Radio stations and their communities need EMAs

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The ongoing buzz about the released Common Alerting Protocol (CAP) and its use with the Emergency Alert System with the FEMA acceptance of CAP almost totally forgets concern and compassion for the average citizen at the local level.
 
All of the drive to improve technology to and ensure that state and federal messages get through the nationwide broadcast-radio-daisy-chain in a disaster, appears to forget about us on the home front.
 
It happened to me and my wife here in Richmond 2 years ago as we absorbed a little of the tailend wrath of hurricane Ike.
 
Our neighbors in nearby Cincinnati were in an emergency situation for two weeks.  Fortunately we were out of all communication, and more than a little nervous for two days.
 
We depend on Comcast cable for television, internet and telephone.  Cable was out.  Our cellphones are incapable of text, so there was no alert or warning or helpful information there.  Cell service was out anyway, for those two days.
 
Historically we have always turned to ubiquitous radio in these situations.  We have 4 battery-operated radio sets.  Our local stations were entertaining, but were on auto pilot/robot operation for that entire weekend.  No local information or warnings on important things such as how and whether we might get to medical care, food, potable water, what roads were closed due to live electrical wires down, trees across roads, etc.
 
Our situation, in a smaller and thankfully less dangerous way, was not unlike that of  Minot, ND.
 
On January 21, 2002, A train derailment in Minot spilled harmful chemicals creating a toxic cloud that scared residents and which was responsible for at least one death.
 
Local law enforcement through emergency management personnel were unable to execute radio EAS (Emergency Alert System) procedures that night because, tragically, local emergency management people had not installed equipment for this purpose. Instead, in the midst of chaos, they turned to telephone lines which were already clogged by calls to them from citizens attempting to learn what was happening. As a result, the local community was not fully and immediately informed of a life-threatening situation.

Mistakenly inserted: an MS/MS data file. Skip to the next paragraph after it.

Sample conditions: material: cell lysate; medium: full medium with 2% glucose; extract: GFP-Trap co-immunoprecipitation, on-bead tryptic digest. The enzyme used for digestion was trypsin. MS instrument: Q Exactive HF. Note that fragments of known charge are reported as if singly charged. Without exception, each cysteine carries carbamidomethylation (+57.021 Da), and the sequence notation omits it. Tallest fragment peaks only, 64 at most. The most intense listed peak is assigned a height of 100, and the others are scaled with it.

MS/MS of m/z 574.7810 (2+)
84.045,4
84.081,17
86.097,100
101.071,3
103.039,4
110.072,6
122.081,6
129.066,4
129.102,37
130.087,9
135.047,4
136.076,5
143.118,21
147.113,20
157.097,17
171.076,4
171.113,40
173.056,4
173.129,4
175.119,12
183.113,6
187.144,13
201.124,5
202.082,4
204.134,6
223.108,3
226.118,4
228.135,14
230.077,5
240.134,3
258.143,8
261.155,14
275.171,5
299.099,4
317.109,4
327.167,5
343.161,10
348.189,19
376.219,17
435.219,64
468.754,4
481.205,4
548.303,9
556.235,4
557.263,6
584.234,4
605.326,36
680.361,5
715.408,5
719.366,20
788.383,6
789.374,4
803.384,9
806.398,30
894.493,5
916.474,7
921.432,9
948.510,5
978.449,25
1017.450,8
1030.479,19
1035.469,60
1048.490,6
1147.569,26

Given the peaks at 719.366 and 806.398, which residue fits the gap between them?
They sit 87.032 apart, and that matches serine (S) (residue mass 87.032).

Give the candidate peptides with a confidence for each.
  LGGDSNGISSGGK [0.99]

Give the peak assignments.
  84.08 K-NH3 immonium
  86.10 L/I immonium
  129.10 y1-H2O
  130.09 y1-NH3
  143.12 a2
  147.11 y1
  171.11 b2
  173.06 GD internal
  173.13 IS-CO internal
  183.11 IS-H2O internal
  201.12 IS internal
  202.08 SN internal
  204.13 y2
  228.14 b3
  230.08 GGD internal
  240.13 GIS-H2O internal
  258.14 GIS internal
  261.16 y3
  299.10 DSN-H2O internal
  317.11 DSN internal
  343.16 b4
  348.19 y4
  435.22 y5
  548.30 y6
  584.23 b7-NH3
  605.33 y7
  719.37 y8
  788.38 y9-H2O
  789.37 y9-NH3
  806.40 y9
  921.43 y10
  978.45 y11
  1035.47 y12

It was determined later that the Minot EMA authorities did not preempt regular radio programming to get the emergency warning on the empty local radio station.
 
A train derailed in Graniteville, SC, At 2:39 am on January 6, 2005, spilling harmful chemicals. This resulted in 9 fatalities, sent 550 to hospitals and 5400 people were eventually evacuated.
 
Local emergency agencies (EMA) were not successful in manually interrupting radio broadcasts to alert citizens of the dangerous conditions.  Local EMA-type authorities sometimes have the ability to do this.  They should have the ability to do this since 90+% of radio stations are devoid of human population much of the week.
 
There is a solution which should be included in any arrangement. No, it’s not stations’ 24 hour staffing. That would kill many operations.
 
Please consider the positives of stations working with and ceding friendly commandeering of their facility to and by their local EMA, first responders, and law enforcement officials. There is always somebody at EMA and, properly equipped, they can and will interrupt programming for these empty automated stations to help keep their citizens alive and well.
 
Encourage and empower our radio stations to perform in the public interest, convenience, necessity and safety which has always been a source of pride for them and which they’ve accomplished historically with pride and dedication.
 
Station operators’ vital and irreplaceable links of information, alerts, and warnings down here on the local level will fulfill an obligation they’ve always paid with great alacrity to their listeners and to their advertisers.  It’s only good business.  Nobody operator I know would want to face their listeners and advertisers after an unreported serious disaster.
 
For radio broadcast, only, something north of $20 million is about to be spent on new CAP-capable EAS receivers. Cash investments which will result in new equipment for this purpose occupying a rack space or two in the station, complying with the letter of the law, but useless and worthless at the local level without motivation for performance.
 
Small and medium radio operations, primarily for economic reasons, have been forced into precarious positions regarding the most dependable source for emergency deployments of alerts, information and warnings.
 
We believe that overtures and exchange of information between and among station operators and EMAs, first responders, fire, police, sheriff, EMTs is imperative to add security to any plan.  Your personnel’s contact information, landline and cell, so that, if necessary in the big one, a pickup could be arranged via helecopter or snowcat, etc.  I’m sure stations’ operators dedication and commitment could make this happen.
 
Articulating as clearly as I can, any interruption to a station by others must be a real emergency and that must be stressed in any arrangement as described here.
 
Please help local public service.  Save lives.  EMAs can make you heroes with very little or no continuing expense.
 
If your tower is not on the ground, you can reach us like no other medium.
 
Thank you.
Dave Burns
Richmond, IN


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Carl has been with RBR-TVBR since 1997 and is currently Managing Director/Senior Editor. Residing in Northern Virginia, he covers the business of broadcasting, advertising, programming, new media and engineering. He’s also done a great deal of interviews for the company and handles our ever-growing stable of bylined columnists.